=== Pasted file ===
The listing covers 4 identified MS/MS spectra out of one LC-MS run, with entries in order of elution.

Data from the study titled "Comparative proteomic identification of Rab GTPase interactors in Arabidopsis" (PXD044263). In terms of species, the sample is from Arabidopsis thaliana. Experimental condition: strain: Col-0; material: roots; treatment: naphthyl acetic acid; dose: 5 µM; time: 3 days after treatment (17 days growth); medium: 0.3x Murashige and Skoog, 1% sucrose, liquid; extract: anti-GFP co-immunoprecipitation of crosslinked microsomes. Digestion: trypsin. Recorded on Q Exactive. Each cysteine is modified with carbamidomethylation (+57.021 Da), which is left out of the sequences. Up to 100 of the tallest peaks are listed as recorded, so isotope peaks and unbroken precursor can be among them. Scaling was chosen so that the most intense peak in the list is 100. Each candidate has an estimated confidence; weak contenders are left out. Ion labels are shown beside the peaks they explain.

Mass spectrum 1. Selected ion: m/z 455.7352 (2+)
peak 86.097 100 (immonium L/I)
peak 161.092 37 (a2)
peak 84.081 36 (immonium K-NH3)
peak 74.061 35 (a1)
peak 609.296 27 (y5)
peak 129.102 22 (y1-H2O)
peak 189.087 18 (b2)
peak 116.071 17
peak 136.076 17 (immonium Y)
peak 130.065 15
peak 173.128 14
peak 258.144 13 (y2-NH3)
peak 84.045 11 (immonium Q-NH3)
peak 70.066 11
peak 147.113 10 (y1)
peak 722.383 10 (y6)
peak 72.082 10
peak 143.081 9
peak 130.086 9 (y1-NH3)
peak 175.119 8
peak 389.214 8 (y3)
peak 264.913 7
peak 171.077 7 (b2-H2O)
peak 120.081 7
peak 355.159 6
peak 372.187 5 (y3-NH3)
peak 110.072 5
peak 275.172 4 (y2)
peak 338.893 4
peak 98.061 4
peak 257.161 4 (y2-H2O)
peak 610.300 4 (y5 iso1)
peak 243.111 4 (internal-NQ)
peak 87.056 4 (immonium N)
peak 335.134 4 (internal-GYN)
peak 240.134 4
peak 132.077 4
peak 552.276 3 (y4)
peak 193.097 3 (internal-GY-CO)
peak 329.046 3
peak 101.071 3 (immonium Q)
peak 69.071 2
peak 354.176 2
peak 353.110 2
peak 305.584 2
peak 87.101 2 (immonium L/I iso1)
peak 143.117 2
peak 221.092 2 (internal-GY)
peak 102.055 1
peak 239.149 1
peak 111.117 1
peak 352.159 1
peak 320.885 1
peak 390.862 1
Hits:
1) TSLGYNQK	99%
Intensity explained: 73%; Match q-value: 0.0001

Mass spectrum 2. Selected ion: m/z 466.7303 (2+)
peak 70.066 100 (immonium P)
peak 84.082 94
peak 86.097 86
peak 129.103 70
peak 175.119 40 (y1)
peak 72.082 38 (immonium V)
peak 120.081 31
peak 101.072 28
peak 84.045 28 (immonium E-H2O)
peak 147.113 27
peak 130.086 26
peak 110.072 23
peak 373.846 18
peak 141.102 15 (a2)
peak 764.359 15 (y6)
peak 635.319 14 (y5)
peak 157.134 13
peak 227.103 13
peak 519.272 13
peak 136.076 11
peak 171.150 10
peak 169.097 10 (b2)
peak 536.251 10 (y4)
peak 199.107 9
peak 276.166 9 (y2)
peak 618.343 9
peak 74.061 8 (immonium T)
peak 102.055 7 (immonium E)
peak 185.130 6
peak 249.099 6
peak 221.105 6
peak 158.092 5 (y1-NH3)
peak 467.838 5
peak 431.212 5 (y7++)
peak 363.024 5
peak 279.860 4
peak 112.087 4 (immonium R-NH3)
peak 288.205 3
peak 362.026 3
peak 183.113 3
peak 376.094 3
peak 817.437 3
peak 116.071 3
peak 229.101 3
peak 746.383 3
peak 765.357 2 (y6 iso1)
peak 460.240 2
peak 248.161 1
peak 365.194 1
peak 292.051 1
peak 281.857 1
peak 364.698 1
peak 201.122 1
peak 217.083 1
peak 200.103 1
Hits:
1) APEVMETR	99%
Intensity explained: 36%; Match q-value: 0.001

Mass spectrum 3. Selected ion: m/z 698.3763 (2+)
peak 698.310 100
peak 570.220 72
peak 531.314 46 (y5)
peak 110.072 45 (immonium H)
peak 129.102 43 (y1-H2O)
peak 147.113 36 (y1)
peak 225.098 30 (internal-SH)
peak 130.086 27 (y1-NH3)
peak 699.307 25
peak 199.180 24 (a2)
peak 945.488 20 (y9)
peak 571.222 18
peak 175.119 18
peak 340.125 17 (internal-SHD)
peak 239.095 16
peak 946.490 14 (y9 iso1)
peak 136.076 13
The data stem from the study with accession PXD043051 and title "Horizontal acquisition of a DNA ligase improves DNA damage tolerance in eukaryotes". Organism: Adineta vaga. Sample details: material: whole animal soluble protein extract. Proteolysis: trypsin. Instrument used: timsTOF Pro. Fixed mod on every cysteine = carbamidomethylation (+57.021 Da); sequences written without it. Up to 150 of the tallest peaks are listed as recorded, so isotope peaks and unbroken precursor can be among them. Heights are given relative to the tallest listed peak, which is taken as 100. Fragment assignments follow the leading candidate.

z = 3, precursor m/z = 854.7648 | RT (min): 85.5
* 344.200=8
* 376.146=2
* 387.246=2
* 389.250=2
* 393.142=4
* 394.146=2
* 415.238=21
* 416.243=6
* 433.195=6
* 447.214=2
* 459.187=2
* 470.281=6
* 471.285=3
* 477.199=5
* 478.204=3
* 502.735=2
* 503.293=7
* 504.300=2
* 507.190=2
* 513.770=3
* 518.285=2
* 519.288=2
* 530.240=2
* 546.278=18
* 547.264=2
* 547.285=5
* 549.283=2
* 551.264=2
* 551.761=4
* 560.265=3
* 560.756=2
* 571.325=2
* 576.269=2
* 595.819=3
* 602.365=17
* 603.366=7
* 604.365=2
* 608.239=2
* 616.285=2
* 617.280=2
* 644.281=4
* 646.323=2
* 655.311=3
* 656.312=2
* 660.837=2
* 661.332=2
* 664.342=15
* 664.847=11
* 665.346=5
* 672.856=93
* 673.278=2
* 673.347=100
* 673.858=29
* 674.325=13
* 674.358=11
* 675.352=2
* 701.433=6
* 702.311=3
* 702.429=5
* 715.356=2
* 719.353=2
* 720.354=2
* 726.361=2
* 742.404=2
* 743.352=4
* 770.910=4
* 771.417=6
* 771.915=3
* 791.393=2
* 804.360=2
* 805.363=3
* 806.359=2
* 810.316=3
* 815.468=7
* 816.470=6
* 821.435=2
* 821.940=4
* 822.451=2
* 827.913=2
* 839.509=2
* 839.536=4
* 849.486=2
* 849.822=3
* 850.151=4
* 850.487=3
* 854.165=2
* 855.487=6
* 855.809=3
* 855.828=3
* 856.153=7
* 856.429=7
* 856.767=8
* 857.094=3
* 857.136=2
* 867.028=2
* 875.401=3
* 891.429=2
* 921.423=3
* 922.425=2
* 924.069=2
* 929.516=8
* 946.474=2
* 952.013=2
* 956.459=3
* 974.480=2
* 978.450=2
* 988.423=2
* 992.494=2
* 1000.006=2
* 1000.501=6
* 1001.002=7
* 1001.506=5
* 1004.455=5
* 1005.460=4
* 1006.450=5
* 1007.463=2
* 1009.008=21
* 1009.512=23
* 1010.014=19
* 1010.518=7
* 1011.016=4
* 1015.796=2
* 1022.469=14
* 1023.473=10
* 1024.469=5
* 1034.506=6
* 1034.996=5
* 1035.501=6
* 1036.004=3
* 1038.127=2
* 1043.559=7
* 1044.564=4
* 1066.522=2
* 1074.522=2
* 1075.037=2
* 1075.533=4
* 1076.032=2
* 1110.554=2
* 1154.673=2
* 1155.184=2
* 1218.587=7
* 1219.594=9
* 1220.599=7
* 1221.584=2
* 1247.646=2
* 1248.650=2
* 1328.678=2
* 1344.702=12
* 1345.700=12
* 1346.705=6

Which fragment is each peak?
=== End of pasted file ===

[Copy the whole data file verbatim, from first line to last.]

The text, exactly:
The listing covers 4 identified MS/MS spectra out of one LC-MS run, with entries in order of elution.

Data from the study titled "Comparative proteomic identification of Rab GTPase interactors in Arabidopsis" (PXD044263). In terms of species, the sample is from Arabidopsis thaliana. Experimental condition: strain: Col-0; material: roots; treatment: naphthyl acetic acid; dose: 5 µM; time: 3 days after treatment (17 days growth); medium: 0.3x Murashige and Skoog, 1% sucrose, liquid; extract: anti-GFP co-immunoprecipitation of crosslinked microsomes. Digestion: trypsin. Recorded on Q Exactive. Each cysteine is modified with carbamidomethylation (+57.021 Da), which is left out of the sequences. Up to 100 of the tallest peaks are listed as recorded, so isotope peaks and unbroken precursor can be among them. Scaling was chosen so that the most intense peak in the list is 100. Each candidate has an estimated confidence; weak contenders are left out. Ion labels are shown beside the peaks they explain.

Mass spectrum 1. Selected ion: m/z 455.7352 (2+)
peak 86.097 100 (immonium L/I)
peak 161.092 37 (a2)
peak 84.081 36 (immonium K-NH3)
peak 74.061 35 (a1)
peak 609.296 27 (y5)
peak 129.102 22 (y1-H2O)
peak 189.087 18 (b2)
peak 116.071 17
peak 136.076 17 (immonium Y)
peak 130.065 15
peak 173.128 14
peak 258.144 13 (y2-NH3)
peak 84.045 11 (immonium Q-NH3)
peak 70.066 11
peak 147.113 10 (y1)
peak 722.383 10 (y6)
peak 72.082 10
peak 143.081 9
peak 130.086 9 (y1-NH3)
peak 175.119 8
peak 389.214 8 (y3)
peak 264.913 7
peak 171.077 7 (b2-H2O)
peak 120.081 7
peak 355.159 6
peak 372.187 5 (y3-NH3)
peak 110.072 5
peak 275.172 4 (y2)
peak 338.893 4
peak 98.061 4
peak 257.161 4 (y2-H2O)
peak 610.300 4 (y5 iso1)
peak 243.111 4 (internal-NQ)
peak 87.056 4 (immonium N)
peak 335.134 4 (internal-GYN)
peak 240.134 4
peak 132.077 4
peak 552.276 3 (y4)
peak 193.097 3 (internal-GY-CO)
peak 329.046 3
peak 101.071 3 (immonium Q)
peak 69.071 2
peak 354.176 2
peak 353.110 2
peak 305.584 2
peak 87.101 2 (immonium L/I iso1)
peak 143.117 2
peak 221.092 2 (internal-GY)
peak 102.055 1
peak 239.149 1
peak 111.117 1
peak 352.159 1
peak 320.885 1
peak 390.862 1
Hits:
1) TSLGYNQK	99%
Intensity explained: 73%; Match q-value: 0.0001

Mass spectrum 2. Selected ion: m/z 466.7303 (2+)
peak 70.066 100 (immonium P)
peak 84.082 94
peak 86.097 86
peak 129.103 70
peak 175.119 40 (y1)
peak 72.082 38 (immonium V)
peak 120.081 31
peak 101.072 28
peak 84.045 28 (immonium E-H2O)
peak 147.113 27
peak 130.086 26
peak 110.072 23
peak 373.846 18
peak 141.102 15 (a2)
peak 764.359 15 (y6)
peak 635.319 14 (y5)
peak 157.134 13
peak 227.103 13
peak 519.272 13
peak 136.076 11
peak 171.150 10
peak 169.097 10 (b2)
peak 536.251 10 (y4)
peak 199.107 9
peak 276.166 9 (y2)
peak 618.343 9
peak 74.061 8 (immonium T)
peak 102.055 7 (immonium E)
peak 185.130 6
peak 249.099 6
peak 221.105 6
peak 158.092 5 (y1-NH3)
peak 467.838 5
peak 431.212 5 (y7++)
peak 363.024 5
peak 279.860 4
peak 112.087 4 (immonium R-NH3)
peak 288.205 3
peak 362.026 3
peak 183.113 3
peak 376.094 3
peak 817.437 3
peak 116.071 3
peak 229.101 3
peak 746.383 3
peak 765.357 2 (y6 iso1)
peak 460.240 2
peak 248.161 1
peak 365.194 1
peak 292.051 1
peak 281.857 1
peak 364.698 1
peak 201.122 1
peak 217.083 1
peak 200.103 1
Hits:
1) APEVMETR	99%
Intensity explained: 36%; Match q-value: 0.001

Mass spectrum 3. Selected ion: m/z 698.3763 (2+)
peak 698.310 100
peak 570.220 72
peak 531.314 46 (y5)
peak 110.072 45 (immonium H)
peak 129.102 43 (y1-H2O)
peak 147.113 36 (y1)
peak 225.098 30 (internal-SH)
peak 130.086 27 (y1-NH3)
peak 699.307 25
peak 199.180 24 (a2)
peak 945.488 20 (y9)
peak 571.222 18
peak 175.119 18
peak 340.125 17 (internal-SHD)
peak 239.095 16
peak 946.490 14 (y9 iso1)
peak 136.076 13
The data stem from the study with accession PXD043051 and title "Horizontal acquisition of a DNA ligase improves DNA damage tolerance in eukaryotes". Organism: Adineta vaga. Sample details: material: whole animal soluble protein extract. Proteolysis: trypsin. Instrument used: timsTOF Pro. Fixed mod on every cysteine = carbamidomethylation (+57.021 Da); sequences written without it. Up to 150 of the tallest peaks are listed as recorded, so isotope peaks and unbroken precursor can be among them. Heights are given relative to the tallest listed peak, which is taken as 100. Fragment assignments follow the leading candidate.

z = 3, precursor m/z = 854.7648 | RT (min): 85.5
* 344.200=8
* 376.146=2
* 387.246=2
* 389.250=2
* 393.142=4
* 394.146=2
* 415.238=21
* 416.243=6
* 433.195=6
* 447.214=2
* 459.187=2
* 470.281=6
* 471.285=3
* 477.199=5
* 478.204=3
* 502.735=2
* 503.293=7
* 504.300=2
* 507.190=2
* 513.770=3
* 518.285=2
* 519.288=2
* 530.240=2
* 546.278=18
* 547.264=2
* 547.285=5
* 549.283=2
* 551.264=2
* 551.761=4
* 560.265=3
* 560.756=2
* 571.325=2
* 576.269=2
* 595.819=3
* 602.365=17
* 603.366=7
* 604.365=2
* 608.239=2
* 616.285=2
* 617.280=2
* 644.281=4
* 646.323=2
* 655.311=3
* 656.312=2
* 660.837=2
* 661.332=2
* 664.342=15
* 664.847=11
* 665.346=5
* 672.856=93
* 673.278=2
* 673.347=100
* 673.858=29
* 674.325=13
* 674.358=11
* 675.352=2
* 701.433=6
* 702.311=3
* 702.429=5
* 715.356=2
* 719.353=2
* 720.354=2
* 726.361=2
* 742.404=2
* 743.352=4
* 770.910=4
* 771.417=6
* 771.915=3
* 791.393=2
* 804.360=2
* 805.363=3
* 806.359=2
* 810.316=3
* 815.468=7
* 816.470=6
* 821.435=2
* 821.940=4
* 822.451=2
* 827.913=2
* 839.509=2
* 839.536=4
* 849.486=2
* 849.822=3
* 850.151=4
* 850.487=3
* 854.165=2
* 855.487=6
* 855.809=3
* 855.828=3
* 856.153=7
* 856.429=7
* 856.767=8
* 857.094=3
* 857.136=2
* 867.028=2
* 875.401=3
* 891.429=2
* 921.423=3
* 922.425=2
* 924.069=2
* 929.516=8
* 946.474=2
* 952.013=2
* 956.459=3
* 974.480=2
* 978.450=2
* 988.423=2
* 992.494=2
* 1000.006=2
* 1000.501=6
* 1001.002=7
* 1001.506=5
* 1004.455=5
* 1005.460=4
* 1006.450=5
* 1007.463=2
* 1009.008=21
* 1009.512=23
* 1010.014=19
* 1010.518=7
* 1011.016=4
* 1015.796=2
* 1022.469=14
* 1023.473=10
* 1024.469=5
* 1034.506=6
* 1034.996=5
* 1035.501=6
* 1036.004=3
* 1038.127=2
* 1043.559=7
* 1044.564=4
* 1066.522=2
* 1074.522=2
* 1075.037=2
* 1075.533=4
* 1076.032=2
* 1110.554=2
* 1154.673=2
* 1155.184=2
* 1218.587=7
* 1219.594=9
* 1220.599=7
* 1221.584=2
* 1247.646=2
* 1248.650=2
* 1328.678=2
* 1344.702=12
* 1345.700=12
* 1346.705=6

Which fragment is each peak?